Temperatures have reached near-record levels for June across most of the UK in a heatwave that looks set to continue into July, prompting water shortages and more safety warnings.
There was a call to avoid wild swimming after a teenager died in a river in West Yorkshire.
Police said the body of a 17-year-old was recovered from the River Aire in Leeds in the early hours of Wednesday. They had responded to reports of a boy getting into difficulty in the water near Cardigan Fields, Kirkstall, at about 6.45pm on Tuesday.
Meanwhile, the body of Ryan Evans, 13, was recovered from Westport Lake in Staffordshire where he was last seen swimming with friends on Monday. The discovery followed an extensive search by emergency services and underwater teams, police said.
A 31-year-old man who died in a lake near Redhill in Surrey on Monday has been named as Edward Savage.
The Royal Life Saving Society urged the public to stick to designated swimming areas. Its director of education, Mike Dunn, said: “In previous years, we have seen a tragic amount of preventable deaths as people flocked to open water sites not suitable for swimming.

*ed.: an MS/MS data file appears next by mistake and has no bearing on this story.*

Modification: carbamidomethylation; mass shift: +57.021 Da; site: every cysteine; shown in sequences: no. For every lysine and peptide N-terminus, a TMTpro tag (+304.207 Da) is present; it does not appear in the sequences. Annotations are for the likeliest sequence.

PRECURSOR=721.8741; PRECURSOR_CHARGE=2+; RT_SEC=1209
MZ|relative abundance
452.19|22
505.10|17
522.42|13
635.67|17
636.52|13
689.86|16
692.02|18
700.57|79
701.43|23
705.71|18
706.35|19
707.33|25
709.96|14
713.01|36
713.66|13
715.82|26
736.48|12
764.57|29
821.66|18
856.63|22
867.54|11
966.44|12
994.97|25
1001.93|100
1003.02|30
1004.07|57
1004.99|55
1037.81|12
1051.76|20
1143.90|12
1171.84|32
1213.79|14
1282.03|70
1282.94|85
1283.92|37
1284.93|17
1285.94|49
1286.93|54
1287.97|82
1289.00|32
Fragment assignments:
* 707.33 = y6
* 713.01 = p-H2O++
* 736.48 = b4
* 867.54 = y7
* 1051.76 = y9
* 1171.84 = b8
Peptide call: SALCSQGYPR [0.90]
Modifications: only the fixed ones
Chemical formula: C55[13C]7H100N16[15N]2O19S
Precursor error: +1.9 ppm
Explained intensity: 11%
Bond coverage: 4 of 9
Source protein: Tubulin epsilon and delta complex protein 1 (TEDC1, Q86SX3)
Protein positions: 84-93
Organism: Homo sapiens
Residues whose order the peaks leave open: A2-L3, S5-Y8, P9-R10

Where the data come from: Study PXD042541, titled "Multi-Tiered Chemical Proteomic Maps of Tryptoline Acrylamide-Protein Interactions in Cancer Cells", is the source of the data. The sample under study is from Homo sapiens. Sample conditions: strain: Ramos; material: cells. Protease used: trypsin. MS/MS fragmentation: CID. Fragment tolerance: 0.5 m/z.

“These sites included rivers, quarries, lakes and reservoirs – all of which have many dangers including very cold water, currents, obstacles and uneven depths. They look so inviting but can be deadly.”
In Telford at least 1,000 homes were without water. Severn Trent said a huge spike in demand created airlocks in the supply pipes. Telford and Wrekin council set up water distribution points and offered free showers in council leisure centres to those affected. Bottled water was delivered to the most vulnerable customers.
Supplies began to return to normal by lunchtime on Wednesday after engineers cleared the airlocks.
The record for the hottest day of the year in the UK was broken again on Wednesday when the temperature hit 30.8C (87.4F) in Porthmadog, north-west Wales. The record for the hottest June day in Wales is 33.7C.
Aviemore broke the previous 2018 high for Scotland by hitting 28.1C on Wednesday afternoon.
Northern Ireland’s record for the hottest June day of 30.8C, set in the summer of 1976, was also under threat, the Met Office said.
Sarah Kent, a Met Office meteorologist, said: “Temperatures are still climbing, even as we speak – horses don’t cross the line until 4pm or 5pm.”
On Thursday, parts of Scotland and Northern Ireland were expected to be warmer than Ibiza and Athens, with temperatures of 30C forecast.
The heatwave is forecast to continue into the weekend, but there is a chance of thundery showers in south-west England on Saturday.